In a leaked report, the Centers for Disease Control and Prevention made a surprising claim about the delta variant of the coronavirus: It "is as transmissible as: - Chicken Pox," the agency wrote in a slideshow presentation leaked to The Washington Post on July 26.
Chickenpox is one of the most contagious viruses known. Each individual can spread the virus to as many as "90% of the people close to that person," the CDC reports.
Is the delta variant that contagious as well?
The short answer is no, says evolutionary biologist and biostatistician Tom Wenseleers at the University of Leuven in Belgium.
"Yeah, I didn't find the CDC's statement entirely accurate," says Wenseleers, who was one of the first scientists to formally calculate the transmission advantage of the alpha and delta variants over the original versions of SARS-CoV-2.
Nonetheless, delta is still highly transmissible, he adds. It's one of the most contagious respiratory viruses that we know of, he says.
When scientists measure a virus's transmissibility, they often use what's known as R0, or "R nought. " It's the number of people a sick person will infect when the entire population is vulnerable to the virus.
"So it's the virus's potential of spreading, given ideal conditions for the virus, when no one has any immunity," says computational biologist Karthik Gangavarapu at the Scripps Research Institute.
For example, the flu has an R0 of about two. Each person infected with flu passes the virus on to two people on average. Some people will infect more than two people, and some will infect fewer. But over time, the average will be about two.
Chickenpox, on the other hand, is way more contagious, Gangavarapu says. Chickenpox has an R0 of about nine or 10. So each person with chickenpox infects about 10 other people on average. Outbreaks are explosive.
For SARS-CoV-2, the R0 has actually risen over the course of the pandemic as the virus evolved. When the coronavirus first emerged in 2019, SARS-CoV-2 was slightly more contagious than flu, Gangavarapu says. "The initial COVID-19 strain had an R0 between two and three."
Then about a year later, the virus began to mutate quickly. The alpha variant emerged, likely in the U.K., and was more transmissible than the original strain. A few months later, the delta variant emerged, most likely in India. It was even more transmissible than alpha.
"For the delta variant, the R0 is now calculated at between six and seven," Wenseleers says. So it's two- to three-times as contagious as the original version of SARS-CoV-2 (R0 = 2 to 3) but less contagious than the chickenpox (R0 = 9 to 10).
So why did the CDC say the delta variant was "just as transmissible as" the chickenpox?
For one, the leaked document underestimated the R0 for chickenpox and overestimated the R0 for the delta variant. "The R0 values for delta were preliminary and calculated from data taken from a rather small sample size," a federal official told NPR. The value for the chickenpox (and other R0s in the slideshow) came from a graphic from The New York Times, which wasn't completely accurate.
"At the end of the day, this delta variant is much more transmissible than the alpha variant," the official added. "That's the message people need to take from this." The official requested anonymity because they were not authorized to speak to the media on this topic.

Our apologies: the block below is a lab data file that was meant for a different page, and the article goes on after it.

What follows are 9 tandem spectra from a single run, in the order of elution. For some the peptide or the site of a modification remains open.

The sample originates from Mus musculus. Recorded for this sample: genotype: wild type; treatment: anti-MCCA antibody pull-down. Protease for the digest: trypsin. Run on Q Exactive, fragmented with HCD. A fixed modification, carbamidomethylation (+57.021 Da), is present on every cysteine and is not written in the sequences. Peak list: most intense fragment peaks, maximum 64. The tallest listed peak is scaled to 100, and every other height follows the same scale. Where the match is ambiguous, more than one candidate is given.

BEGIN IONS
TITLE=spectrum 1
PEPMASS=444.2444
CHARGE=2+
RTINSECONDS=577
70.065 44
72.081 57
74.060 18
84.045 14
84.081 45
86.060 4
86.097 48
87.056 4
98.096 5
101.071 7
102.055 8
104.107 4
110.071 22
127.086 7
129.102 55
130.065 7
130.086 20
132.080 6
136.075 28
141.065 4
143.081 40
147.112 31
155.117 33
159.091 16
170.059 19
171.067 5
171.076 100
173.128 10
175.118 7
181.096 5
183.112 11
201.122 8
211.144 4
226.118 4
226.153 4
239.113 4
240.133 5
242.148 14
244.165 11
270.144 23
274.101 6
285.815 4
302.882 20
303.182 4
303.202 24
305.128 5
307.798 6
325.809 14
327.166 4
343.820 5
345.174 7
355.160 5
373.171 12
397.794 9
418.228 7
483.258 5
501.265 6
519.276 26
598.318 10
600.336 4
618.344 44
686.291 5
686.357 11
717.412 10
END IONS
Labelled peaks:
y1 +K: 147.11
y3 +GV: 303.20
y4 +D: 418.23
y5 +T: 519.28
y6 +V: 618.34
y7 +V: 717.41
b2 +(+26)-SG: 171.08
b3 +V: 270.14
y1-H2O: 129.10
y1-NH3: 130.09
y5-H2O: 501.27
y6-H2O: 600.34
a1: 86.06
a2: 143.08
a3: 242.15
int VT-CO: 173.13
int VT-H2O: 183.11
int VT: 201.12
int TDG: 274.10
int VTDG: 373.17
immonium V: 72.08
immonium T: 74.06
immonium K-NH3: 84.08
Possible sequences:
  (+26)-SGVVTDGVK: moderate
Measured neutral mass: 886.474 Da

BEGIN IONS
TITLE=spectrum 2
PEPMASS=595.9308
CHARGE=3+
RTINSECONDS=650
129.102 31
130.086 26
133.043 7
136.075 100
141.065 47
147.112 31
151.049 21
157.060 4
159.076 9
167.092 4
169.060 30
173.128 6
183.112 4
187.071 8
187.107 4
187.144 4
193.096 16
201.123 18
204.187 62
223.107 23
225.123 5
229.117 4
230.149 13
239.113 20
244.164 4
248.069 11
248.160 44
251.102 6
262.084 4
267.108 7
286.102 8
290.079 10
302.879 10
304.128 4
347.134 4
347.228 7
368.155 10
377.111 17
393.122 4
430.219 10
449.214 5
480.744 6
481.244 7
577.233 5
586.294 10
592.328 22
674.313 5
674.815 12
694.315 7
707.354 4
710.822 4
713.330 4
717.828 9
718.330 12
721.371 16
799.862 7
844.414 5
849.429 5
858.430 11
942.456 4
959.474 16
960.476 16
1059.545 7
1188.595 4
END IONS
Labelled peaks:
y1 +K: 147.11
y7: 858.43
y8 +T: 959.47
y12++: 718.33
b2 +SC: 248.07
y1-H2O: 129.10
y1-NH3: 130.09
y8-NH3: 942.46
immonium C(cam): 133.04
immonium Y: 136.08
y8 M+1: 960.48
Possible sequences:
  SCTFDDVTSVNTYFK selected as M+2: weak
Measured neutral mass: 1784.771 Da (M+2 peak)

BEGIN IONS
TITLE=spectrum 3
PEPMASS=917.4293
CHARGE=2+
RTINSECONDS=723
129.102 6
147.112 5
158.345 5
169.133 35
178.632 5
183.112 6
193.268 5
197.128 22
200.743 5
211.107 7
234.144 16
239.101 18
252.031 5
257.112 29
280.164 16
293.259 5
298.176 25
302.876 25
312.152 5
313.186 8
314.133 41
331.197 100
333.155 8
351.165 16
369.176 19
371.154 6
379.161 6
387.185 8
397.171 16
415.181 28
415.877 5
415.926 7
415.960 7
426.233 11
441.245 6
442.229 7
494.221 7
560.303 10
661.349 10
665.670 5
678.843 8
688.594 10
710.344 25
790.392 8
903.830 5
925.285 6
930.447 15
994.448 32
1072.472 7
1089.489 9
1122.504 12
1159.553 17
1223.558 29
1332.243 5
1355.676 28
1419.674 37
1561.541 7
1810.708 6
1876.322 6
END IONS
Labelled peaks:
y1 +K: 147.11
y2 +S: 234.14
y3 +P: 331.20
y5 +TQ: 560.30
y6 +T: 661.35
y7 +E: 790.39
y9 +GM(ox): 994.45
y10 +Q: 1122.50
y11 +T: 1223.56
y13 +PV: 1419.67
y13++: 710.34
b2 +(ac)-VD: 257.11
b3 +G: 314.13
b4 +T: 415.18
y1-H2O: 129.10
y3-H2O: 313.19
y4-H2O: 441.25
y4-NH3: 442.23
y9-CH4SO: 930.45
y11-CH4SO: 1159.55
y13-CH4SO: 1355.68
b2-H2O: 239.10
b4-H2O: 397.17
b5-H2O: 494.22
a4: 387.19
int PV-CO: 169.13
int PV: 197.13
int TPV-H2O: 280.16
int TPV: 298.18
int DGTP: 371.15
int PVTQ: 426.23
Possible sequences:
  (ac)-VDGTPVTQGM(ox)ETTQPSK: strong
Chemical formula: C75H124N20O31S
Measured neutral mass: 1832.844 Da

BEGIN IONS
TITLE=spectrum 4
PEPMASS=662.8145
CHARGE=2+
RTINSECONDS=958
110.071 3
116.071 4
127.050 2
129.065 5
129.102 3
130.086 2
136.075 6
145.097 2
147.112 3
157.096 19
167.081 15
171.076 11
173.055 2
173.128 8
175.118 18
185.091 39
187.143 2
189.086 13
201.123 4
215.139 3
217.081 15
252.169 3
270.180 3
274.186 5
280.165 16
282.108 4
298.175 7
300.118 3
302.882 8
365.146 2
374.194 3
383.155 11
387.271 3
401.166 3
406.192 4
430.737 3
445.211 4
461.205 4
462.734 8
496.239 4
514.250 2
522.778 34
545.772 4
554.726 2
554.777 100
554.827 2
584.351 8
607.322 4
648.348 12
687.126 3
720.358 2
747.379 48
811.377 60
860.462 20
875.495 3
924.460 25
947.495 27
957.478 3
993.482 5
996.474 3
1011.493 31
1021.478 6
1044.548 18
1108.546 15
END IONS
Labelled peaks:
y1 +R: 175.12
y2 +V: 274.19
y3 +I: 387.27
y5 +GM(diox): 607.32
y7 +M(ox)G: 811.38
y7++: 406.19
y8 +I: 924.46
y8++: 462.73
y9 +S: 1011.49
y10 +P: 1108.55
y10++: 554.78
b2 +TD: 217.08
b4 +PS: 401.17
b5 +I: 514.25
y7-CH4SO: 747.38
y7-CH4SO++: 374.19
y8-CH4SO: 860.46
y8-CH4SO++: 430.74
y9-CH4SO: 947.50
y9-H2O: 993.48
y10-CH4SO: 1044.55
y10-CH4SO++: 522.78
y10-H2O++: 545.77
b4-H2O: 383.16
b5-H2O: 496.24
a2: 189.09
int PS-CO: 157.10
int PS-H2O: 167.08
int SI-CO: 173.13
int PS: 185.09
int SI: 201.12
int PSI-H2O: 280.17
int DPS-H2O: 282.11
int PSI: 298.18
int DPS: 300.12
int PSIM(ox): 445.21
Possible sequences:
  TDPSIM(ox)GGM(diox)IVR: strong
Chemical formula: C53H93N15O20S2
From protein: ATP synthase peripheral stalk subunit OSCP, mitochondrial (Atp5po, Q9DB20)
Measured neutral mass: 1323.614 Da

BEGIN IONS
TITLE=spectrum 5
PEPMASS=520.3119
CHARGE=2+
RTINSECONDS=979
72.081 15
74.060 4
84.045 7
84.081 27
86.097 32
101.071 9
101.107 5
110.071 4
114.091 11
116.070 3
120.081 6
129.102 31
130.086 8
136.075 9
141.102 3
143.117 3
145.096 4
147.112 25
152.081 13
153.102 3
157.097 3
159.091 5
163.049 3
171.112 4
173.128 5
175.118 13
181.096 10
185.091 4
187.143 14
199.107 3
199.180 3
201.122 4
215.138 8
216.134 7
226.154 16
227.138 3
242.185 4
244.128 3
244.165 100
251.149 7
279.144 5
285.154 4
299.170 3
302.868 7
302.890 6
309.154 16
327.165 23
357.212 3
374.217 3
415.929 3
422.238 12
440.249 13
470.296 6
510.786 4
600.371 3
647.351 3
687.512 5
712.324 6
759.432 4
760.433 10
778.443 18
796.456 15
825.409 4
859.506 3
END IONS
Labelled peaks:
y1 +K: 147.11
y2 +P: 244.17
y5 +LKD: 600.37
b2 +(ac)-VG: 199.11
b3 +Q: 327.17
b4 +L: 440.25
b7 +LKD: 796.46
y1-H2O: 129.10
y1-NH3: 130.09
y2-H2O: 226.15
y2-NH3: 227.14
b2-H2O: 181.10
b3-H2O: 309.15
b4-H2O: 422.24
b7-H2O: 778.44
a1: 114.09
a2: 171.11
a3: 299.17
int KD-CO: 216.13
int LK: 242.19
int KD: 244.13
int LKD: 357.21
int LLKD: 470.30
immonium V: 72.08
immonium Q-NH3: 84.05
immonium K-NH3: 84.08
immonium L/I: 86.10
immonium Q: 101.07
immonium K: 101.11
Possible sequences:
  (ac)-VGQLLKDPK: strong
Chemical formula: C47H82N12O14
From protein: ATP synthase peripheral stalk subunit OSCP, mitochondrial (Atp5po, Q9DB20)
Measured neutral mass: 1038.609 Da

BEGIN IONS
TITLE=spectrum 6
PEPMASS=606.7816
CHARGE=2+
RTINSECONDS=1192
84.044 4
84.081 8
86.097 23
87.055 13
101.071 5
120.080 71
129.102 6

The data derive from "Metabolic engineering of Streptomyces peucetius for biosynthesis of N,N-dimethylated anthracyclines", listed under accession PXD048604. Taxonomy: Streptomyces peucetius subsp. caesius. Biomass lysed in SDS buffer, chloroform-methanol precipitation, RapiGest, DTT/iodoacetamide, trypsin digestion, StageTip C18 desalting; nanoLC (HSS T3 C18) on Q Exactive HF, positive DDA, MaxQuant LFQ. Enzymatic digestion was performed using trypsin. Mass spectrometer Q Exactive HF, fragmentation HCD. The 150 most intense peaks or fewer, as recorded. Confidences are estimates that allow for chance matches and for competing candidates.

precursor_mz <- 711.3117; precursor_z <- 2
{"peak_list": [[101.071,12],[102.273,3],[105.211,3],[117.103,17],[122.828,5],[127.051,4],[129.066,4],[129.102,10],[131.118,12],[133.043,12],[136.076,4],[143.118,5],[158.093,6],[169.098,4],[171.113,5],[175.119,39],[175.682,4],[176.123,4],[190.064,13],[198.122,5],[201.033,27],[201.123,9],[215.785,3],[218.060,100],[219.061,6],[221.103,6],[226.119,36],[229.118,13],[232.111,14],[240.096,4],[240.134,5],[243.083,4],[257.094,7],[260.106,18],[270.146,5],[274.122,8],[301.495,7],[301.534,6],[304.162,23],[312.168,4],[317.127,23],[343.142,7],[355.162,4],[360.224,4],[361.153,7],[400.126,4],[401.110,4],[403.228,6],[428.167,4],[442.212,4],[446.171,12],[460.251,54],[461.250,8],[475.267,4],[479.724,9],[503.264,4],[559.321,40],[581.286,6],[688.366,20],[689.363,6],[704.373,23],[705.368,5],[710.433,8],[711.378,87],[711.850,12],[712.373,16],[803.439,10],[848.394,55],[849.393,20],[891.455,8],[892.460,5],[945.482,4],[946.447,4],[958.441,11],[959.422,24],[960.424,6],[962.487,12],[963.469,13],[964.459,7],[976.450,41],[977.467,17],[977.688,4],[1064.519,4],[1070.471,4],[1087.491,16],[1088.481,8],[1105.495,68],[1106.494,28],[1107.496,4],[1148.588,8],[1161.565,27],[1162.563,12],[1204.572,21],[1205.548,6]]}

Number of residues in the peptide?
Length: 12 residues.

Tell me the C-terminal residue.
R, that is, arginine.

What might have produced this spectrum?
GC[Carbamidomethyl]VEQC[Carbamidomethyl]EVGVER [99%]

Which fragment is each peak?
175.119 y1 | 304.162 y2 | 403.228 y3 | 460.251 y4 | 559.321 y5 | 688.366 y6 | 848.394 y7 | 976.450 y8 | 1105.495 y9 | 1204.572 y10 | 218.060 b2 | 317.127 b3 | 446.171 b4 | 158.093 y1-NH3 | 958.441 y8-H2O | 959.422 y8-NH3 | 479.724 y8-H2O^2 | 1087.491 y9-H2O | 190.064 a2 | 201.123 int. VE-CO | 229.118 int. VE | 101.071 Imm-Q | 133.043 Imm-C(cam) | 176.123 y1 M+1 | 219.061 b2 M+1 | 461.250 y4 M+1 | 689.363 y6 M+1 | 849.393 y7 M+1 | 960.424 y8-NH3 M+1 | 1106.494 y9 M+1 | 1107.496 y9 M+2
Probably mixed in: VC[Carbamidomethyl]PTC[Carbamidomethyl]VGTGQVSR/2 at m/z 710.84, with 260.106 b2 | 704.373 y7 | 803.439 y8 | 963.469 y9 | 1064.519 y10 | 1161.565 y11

The difference between an R0 of three and six is massive. For example, with the original strain of SARS-CoV-2, one person would infect about three people, and each of those people would infect three more. So after only two rounds of transmission, cases would rise by nine (3 x 3 = 9). After three rounds, cases would rise by 27 (3 x 3 x 3 = 27). But with the delta variant, the first person would infect six others, who would each then infect six more people. So after two rounds of transmission, cases would already rise by 36 (6 x 6 = 36). After three rounds, cases would surge by 216 (6 x 6 x 6 = 216).
With an R0 of six, delta will be extremely difficult to slow down unless populations reach high levels of vaccination, Wenseleers says. And even then surges in cases will still occur, as is now happening in Iceland and parts of the U.S. The vaccine is less than 90% effective at stopping infections with delta, meaning at least 1 in 10 people could have breakthrough infections. And vaccinated people can still spread the virus. In addition, people who aren't vaccinated have a very high risk of infection, Wenseleers says. "Anyone that chooses not to get vaccinated will in all likelihood get infected by the delta variant over the coming months."
For example, in San Francisco, daily case levels are rapidly rising toward those seen last winter despite the fact that more than 70% of the population is vaccinated, per San Francisco Department of Public Health reports.
Although cases of delta are inevitable, hospitalizations aren't, Wenseleers points out. "As long as people would get vaccinated, then we will not get huge wave of hospitalizations." For example, the city of San Francisco has had 3,041 people hospitalized with COVID-19 since March 18, 2020. Only 16 of them were fully vaccinated.
Correction: August 13, 2021 12:00 am — In an earlier version of this story, evolutionary biologist and biostatistician Tom Wenseleers at the University of Leuven in Belgium stated that the delta variant of the coronavirus was "probably the most contagious respiratory virus that we know, for the moment." Wenseleers clarifies that he was referring to viruses that primarily affect the respiratory tract. Although the primary infection with measles occurs in other tissues besides the respiratory tract, measles can cause a runny nose and sneezing. Its R0 factor makes it more contagious than the delta variant.